“You’ve got to be around people who love you and care for you, not just my family and friends, but my city [Youngstown] cared about me. My mother just sat there and cried and said, ‘Raymond, I wish there was something I could say to you,’ and I said, ‘Ma, you can’t. There’s nothing you can say. I gotta get through this on my own.’ People were there for me, letting me know they were thinking of me, praying for me. That’s all you can really ask at that point.”
The aftermath had catastrophic repercussions and not just for Mancini, who was still only twenty-one at the time. A few months after Kim died, the South Korean’s mother killed herself and, shortly after, the same fate befell Richard Greene, the man who had refereed the fight. A glaring media spotlight only added to the emotional turmoil. Mancini was eager to clarify some misreported facts. “I didn’t go over for the funeral. I’ve read a few times that I did, but it’s not true. We had a friend of ours from Youngstown, a Korean gentleman, who used to work for the Korean government at some point, and he acted as the intermediary for us. My mother was asking him to send condolences to Duk-koo Kim’s mother and express her wishes as she had also experienced the loss of a child.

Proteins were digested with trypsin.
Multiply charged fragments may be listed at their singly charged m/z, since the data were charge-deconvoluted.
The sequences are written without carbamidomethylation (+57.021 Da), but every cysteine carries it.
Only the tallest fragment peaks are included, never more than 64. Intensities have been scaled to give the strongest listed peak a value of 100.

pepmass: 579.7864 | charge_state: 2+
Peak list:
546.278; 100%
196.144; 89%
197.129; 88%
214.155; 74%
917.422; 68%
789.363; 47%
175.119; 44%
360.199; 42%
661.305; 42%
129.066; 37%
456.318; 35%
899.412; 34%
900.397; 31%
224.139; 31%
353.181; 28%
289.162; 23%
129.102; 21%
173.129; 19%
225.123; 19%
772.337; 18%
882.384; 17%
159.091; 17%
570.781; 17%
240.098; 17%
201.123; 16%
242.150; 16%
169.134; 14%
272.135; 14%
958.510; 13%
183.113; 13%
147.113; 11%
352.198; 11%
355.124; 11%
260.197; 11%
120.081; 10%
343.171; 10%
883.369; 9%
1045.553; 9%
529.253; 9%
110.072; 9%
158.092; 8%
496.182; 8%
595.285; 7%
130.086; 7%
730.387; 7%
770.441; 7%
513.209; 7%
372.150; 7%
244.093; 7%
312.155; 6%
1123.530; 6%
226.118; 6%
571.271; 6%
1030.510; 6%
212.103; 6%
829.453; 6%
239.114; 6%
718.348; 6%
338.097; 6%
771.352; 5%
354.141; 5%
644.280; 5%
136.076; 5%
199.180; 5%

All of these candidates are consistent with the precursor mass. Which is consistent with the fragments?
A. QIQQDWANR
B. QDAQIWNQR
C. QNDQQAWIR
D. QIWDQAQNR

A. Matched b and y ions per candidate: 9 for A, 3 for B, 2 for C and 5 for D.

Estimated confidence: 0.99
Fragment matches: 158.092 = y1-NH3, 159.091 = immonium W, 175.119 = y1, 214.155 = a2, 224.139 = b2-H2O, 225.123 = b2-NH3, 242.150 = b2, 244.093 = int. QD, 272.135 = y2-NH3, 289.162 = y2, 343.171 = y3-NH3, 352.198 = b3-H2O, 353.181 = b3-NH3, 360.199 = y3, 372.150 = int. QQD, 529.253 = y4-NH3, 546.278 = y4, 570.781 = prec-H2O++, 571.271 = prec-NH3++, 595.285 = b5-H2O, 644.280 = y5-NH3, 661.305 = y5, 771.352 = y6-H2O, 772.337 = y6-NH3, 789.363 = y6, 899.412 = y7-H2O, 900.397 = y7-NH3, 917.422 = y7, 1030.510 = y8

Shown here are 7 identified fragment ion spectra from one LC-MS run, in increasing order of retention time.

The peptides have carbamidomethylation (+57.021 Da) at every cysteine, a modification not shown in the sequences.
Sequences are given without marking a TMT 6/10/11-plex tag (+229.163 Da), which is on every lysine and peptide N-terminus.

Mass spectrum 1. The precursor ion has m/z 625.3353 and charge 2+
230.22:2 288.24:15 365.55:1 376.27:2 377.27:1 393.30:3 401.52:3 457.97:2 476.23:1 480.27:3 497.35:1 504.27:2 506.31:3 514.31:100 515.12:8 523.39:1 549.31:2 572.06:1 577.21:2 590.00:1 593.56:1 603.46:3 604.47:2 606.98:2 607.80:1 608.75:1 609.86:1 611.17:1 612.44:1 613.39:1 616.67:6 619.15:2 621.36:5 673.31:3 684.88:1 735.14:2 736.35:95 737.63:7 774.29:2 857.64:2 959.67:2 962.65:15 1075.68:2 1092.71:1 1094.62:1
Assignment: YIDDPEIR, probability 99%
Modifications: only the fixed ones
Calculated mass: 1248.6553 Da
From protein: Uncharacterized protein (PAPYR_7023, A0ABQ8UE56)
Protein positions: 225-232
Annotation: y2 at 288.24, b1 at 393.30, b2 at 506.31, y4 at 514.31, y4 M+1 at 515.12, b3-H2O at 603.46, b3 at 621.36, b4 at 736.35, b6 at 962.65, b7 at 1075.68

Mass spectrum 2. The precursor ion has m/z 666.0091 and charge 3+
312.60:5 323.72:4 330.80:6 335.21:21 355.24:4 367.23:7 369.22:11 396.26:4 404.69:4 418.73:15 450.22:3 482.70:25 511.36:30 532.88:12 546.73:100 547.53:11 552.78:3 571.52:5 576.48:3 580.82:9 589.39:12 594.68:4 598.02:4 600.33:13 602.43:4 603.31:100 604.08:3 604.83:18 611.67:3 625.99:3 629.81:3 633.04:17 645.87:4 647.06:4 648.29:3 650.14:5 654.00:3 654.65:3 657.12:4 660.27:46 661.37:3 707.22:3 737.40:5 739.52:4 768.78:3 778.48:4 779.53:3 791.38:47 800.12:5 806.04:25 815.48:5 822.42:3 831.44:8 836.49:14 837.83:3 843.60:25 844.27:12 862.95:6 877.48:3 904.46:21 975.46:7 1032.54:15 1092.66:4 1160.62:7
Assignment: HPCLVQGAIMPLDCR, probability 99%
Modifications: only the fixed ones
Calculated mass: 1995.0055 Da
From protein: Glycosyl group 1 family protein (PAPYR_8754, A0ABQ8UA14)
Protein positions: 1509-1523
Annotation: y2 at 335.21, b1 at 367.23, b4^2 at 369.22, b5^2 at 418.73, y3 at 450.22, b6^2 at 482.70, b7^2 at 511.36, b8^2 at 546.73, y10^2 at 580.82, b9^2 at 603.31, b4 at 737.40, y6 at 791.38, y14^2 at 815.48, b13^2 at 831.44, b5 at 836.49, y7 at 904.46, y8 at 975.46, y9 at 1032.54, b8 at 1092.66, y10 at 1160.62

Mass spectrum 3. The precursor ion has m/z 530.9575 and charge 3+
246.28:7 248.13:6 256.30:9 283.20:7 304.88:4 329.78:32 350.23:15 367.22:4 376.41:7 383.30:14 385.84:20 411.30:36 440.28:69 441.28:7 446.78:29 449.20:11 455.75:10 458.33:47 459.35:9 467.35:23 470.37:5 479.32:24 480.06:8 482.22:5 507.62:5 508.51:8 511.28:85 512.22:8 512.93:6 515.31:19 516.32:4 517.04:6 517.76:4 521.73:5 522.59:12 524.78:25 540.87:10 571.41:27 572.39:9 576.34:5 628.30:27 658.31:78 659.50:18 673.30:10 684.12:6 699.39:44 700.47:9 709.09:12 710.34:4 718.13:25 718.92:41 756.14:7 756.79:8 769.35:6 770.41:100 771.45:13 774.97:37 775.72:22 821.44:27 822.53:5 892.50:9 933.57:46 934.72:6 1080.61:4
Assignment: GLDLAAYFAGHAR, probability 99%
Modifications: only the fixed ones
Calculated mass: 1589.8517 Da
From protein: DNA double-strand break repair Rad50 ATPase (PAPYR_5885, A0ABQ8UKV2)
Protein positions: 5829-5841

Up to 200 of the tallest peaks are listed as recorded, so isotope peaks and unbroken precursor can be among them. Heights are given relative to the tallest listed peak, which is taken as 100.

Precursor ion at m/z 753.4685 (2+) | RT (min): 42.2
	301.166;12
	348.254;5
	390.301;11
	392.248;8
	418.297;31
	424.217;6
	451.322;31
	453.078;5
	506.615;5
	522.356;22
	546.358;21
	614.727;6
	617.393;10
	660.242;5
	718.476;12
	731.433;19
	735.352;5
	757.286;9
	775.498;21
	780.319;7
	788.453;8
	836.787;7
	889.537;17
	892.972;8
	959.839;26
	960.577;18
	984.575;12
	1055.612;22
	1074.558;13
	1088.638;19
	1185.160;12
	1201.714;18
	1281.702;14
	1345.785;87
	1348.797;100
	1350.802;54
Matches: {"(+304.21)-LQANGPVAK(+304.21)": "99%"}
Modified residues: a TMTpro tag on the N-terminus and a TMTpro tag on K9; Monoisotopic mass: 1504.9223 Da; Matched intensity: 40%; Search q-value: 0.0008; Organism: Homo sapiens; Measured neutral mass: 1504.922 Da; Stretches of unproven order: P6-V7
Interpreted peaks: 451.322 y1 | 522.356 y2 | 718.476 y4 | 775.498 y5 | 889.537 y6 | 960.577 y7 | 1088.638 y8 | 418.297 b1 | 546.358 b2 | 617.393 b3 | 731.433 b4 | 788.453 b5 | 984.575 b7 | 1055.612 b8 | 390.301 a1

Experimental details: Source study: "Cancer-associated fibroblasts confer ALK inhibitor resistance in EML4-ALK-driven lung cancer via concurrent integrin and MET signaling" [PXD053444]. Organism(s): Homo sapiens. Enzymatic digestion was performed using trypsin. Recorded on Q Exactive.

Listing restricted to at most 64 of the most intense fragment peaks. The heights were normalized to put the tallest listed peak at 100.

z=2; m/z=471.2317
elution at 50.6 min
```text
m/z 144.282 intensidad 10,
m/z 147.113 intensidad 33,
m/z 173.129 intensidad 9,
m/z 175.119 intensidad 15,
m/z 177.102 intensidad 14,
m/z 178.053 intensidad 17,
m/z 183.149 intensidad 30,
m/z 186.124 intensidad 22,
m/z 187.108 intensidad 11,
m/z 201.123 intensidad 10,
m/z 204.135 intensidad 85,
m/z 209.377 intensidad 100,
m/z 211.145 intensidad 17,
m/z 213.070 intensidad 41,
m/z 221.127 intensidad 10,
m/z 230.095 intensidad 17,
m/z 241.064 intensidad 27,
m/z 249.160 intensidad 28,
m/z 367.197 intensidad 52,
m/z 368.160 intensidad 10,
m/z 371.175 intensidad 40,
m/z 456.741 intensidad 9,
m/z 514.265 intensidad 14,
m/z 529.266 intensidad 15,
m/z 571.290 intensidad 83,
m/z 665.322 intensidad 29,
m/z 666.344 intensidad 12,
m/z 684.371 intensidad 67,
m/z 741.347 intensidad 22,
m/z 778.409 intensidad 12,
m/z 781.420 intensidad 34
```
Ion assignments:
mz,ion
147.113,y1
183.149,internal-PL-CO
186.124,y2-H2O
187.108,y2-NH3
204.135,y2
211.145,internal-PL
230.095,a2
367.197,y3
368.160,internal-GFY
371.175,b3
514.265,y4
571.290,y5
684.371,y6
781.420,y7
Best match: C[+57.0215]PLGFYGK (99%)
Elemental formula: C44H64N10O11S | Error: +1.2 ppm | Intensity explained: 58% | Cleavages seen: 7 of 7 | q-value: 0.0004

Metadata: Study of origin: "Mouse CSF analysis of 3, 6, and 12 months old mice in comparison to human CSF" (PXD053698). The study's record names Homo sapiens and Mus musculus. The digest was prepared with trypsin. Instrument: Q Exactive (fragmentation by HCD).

“I wanted to go over, but it was felt that it wasn’t a good idea at that time. The family and the Korean government appreciated that I wanted to be there and show my respect, but I didn’t go on their wishes. I went to Korea several years later when there was a Korean production about Duk-koo Kim and I went to that, but that’s about it.”